Based on the 60 Minute Network Security Guide by National Security Agency
Compromised passwords are common way to intrude a computer or system. An Attacker could gain an access to a system even without causing suspicion because authenticated acceses are rarely monitored. In daily life I have noticed that many users are using really poor passwords based on a dictionary words, names, date of birth or even same as the username. Weak passwords can be cracked in seconds using one of the many publicly available password crackers such as Ophcrack or John the Ripper. Many users are also using same passwords (and username) in different computers, systems and services so if one password gets compromised all the other systems are in danger.
And then the worse part: users are also willing to share their password for administrative purposes. I personally try to avoid asking user’s password but sometimes it’s just so much easier to do certain support tasks such as tweaking an applications interface when you can login with user’s credentials.
General guidelines for password security includes following:
– Passwords should be 12 or more characters in length.
– Users should never share their passwords nor keep written passwords in a easily accessible place.
– Passwords should be difficult to guess and include uppercase, lowercase, special and numeric characters.
– Password should not include dictionary words or names.
– System administrator should ensure the password policy is being followed.
– Passwords should be changed in every 30 to 90 days.
– In UNIX-based systems passwords should be encrypted and stored in the /etc/shadow file. Following accounts should locked by placing a *LK* in the /etc/shadow file: adm, bin, daemon, listen, lp, nobody, noaccess, nuucp, smtp, sys, uucp. These accounts login shells should be also set to /dev/null.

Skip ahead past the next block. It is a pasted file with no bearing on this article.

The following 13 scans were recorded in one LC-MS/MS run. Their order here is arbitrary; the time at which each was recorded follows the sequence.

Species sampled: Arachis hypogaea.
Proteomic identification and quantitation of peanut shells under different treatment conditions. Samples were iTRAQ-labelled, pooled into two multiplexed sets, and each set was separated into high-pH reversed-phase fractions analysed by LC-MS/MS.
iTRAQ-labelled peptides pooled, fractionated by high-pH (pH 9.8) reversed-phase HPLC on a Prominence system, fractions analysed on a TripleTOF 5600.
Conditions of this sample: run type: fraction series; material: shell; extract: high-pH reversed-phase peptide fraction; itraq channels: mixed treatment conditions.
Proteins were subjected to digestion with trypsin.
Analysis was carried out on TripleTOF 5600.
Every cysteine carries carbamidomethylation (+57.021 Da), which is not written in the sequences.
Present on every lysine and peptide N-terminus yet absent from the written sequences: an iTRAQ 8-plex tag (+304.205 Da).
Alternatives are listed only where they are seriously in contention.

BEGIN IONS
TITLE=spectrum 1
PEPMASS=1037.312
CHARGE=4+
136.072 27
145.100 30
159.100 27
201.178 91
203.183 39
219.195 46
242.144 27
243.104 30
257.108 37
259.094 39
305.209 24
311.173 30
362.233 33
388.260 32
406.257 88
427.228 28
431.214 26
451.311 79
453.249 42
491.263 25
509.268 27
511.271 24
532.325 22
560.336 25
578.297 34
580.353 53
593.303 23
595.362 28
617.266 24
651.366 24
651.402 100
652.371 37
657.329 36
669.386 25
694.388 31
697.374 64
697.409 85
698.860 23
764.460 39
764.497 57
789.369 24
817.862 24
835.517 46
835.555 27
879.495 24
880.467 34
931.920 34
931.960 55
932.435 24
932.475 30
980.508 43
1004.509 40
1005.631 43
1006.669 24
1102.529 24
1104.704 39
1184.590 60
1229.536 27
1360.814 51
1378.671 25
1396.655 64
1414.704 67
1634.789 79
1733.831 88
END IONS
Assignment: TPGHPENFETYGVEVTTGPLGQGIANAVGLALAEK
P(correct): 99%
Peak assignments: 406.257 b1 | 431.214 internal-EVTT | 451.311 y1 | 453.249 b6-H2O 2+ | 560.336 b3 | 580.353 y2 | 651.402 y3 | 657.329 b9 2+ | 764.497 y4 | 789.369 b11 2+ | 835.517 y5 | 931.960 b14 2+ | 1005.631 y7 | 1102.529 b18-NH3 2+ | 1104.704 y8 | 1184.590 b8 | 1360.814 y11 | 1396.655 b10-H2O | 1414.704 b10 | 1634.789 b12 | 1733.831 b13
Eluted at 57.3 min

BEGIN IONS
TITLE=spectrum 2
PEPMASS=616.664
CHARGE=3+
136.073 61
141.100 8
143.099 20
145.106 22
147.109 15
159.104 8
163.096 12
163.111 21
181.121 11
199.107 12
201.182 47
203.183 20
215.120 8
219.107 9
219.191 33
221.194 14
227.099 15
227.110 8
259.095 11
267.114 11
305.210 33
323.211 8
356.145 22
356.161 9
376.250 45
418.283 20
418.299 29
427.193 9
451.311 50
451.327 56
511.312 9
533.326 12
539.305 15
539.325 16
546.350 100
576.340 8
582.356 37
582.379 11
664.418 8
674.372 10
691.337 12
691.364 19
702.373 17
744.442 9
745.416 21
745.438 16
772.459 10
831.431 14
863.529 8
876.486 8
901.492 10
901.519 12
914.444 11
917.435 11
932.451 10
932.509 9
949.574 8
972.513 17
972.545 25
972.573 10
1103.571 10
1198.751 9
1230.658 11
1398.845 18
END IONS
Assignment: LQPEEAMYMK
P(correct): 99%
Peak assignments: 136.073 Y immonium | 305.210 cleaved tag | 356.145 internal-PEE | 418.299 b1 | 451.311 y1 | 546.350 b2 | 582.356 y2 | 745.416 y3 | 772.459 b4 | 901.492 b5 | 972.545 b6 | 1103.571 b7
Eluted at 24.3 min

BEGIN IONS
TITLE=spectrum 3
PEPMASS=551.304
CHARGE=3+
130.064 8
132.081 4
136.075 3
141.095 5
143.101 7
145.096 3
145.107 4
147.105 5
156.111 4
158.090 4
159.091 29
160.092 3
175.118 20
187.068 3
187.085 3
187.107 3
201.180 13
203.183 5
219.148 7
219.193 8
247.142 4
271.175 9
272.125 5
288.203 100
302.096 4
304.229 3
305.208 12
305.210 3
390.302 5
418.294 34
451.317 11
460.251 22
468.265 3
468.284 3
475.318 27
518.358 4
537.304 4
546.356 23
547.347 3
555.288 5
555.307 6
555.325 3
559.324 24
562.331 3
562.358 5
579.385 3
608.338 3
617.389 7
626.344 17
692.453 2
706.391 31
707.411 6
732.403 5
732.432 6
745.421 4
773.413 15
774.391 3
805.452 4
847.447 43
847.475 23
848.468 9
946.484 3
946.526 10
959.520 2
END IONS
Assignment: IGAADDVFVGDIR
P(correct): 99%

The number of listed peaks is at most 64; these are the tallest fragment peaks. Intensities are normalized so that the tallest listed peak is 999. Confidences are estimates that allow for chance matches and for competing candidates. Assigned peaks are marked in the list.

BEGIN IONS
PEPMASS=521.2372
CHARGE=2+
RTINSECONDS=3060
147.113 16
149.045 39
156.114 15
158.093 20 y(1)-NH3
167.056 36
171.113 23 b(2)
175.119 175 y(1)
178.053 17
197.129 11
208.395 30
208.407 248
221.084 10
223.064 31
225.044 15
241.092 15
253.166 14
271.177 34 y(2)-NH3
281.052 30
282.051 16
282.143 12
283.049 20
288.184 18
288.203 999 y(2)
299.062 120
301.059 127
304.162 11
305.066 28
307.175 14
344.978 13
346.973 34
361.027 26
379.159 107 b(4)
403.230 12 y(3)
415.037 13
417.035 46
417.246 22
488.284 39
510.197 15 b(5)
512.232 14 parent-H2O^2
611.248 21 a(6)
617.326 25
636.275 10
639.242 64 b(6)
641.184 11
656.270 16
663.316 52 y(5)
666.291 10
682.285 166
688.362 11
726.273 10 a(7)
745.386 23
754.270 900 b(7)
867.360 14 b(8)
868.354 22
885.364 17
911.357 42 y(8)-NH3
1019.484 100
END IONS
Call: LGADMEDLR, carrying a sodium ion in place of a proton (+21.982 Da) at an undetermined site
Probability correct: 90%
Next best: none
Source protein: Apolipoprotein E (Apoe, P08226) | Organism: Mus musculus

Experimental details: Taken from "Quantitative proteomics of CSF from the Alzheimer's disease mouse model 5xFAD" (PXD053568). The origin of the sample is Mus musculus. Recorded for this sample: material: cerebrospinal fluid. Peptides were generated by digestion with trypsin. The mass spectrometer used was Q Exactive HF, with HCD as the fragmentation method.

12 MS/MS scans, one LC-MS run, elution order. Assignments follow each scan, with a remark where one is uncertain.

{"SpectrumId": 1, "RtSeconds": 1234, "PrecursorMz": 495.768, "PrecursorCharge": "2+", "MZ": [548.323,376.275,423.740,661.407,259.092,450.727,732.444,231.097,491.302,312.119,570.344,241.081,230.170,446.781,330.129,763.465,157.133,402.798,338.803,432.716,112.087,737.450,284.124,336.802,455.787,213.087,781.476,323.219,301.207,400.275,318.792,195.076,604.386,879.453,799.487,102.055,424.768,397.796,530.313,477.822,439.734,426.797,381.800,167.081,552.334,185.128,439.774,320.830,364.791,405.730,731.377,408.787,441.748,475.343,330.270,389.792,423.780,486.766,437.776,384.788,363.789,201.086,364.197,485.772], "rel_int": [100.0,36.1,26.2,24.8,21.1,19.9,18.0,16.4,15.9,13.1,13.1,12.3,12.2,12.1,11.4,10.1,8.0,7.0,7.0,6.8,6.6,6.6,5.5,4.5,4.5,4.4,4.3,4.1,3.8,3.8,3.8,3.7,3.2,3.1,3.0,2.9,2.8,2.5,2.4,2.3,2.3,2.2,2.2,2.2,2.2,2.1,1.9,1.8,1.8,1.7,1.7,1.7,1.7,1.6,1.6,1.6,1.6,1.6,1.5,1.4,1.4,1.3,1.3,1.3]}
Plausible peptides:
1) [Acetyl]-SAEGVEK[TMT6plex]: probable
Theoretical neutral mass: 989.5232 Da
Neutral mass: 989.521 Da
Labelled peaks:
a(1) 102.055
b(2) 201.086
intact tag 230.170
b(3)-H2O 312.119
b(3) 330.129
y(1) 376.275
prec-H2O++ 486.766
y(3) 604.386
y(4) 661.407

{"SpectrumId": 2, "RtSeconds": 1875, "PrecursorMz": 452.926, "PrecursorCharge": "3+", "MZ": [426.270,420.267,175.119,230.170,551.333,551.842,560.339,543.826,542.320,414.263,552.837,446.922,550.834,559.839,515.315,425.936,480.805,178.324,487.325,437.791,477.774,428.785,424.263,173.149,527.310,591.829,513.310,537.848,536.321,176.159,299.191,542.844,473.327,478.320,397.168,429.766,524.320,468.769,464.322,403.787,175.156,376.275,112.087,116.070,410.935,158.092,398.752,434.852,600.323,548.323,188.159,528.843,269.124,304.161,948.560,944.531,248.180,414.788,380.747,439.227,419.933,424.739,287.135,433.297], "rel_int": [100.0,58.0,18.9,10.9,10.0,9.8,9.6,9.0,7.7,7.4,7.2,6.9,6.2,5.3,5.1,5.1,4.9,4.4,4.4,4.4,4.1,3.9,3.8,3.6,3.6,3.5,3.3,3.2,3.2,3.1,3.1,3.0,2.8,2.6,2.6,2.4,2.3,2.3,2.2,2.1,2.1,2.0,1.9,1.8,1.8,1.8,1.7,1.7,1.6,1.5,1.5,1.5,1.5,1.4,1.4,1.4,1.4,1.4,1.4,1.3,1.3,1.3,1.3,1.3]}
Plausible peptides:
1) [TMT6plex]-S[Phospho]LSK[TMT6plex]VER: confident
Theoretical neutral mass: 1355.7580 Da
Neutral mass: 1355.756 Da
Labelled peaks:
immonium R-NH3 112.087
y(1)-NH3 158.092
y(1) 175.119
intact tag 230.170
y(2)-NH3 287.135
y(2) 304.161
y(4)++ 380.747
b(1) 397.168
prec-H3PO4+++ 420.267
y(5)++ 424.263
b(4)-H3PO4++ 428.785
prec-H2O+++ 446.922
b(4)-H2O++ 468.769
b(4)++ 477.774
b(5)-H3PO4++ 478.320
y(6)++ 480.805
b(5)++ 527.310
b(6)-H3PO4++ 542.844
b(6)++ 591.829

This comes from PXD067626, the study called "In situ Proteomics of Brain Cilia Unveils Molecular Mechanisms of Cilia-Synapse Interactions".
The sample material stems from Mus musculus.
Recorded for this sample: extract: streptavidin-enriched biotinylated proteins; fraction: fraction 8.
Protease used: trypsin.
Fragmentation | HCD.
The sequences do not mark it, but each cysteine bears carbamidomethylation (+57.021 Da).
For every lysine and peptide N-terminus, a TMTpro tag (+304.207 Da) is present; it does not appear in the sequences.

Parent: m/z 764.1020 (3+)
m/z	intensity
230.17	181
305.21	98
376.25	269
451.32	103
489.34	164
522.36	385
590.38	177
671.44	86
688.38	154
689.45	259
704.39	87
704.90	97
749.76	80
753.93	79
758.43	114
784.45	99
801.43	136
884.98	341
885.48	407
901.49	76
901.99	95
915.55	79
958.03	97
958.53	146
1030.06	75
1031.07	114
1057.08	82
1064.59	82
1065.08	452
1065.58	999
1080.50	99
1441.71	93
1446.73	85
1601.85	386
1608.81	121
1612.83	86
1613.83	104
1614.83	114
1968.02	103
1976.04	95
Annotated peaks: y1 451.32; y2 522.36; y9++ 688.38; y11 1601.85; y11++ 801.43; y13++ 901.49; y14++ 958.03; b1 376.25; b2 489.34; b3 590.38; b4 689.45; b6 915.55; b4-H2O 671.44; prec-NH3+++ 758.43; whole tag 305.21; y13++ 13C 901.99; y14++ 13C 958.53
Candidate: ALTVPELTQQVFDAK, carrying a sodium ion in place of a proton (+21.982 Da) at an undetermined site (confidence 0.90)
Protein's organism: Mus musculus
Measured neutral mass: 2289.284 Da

– Services should be running under dedicated non-privileged accounts.
– Passwords for privileged accounts should be 14 or more characters in length.
– The Guest account should be disabled.
– All the accounts should have password regardless if the account is enabled or disabled.
– Prevent LAN Manager (LM) hashes being stored in the SAM or Active Directory by turning of the creation of LM hashes. You could do this on Windows 2000 SP2 or later by assigning the HKLM\System\CurrentControlSet\Control\Lsa\NoLMHask registry key a value 1. Existing LM hashes will remain until the next password change.
The following settings can be configured in Windows Local Security Policy or a Group Policy Object. In a domain password and account policies must be configured in a domain-level group policy object.
[Account Policies]-[Password Policy]
Enforce Password History: 24 passwords remembered
Maximum Password Age: 90 days
Minimum Password Age: 1 days
Minimum Password Length (for normal accounts): 12 characters
Minimum Password Length (for privileged accounts): 14 characters
Password mus meet complexity requirements: Enabled
Store password using reversible encryption for all users in the domain: Disabled
[Account Policies]-[Account Lockout Policy]
Account lockout duration: 15 minutes
Account lockout threshold: 3-5 invalid logon attempts
Reset account lockout counter after: 15 minutes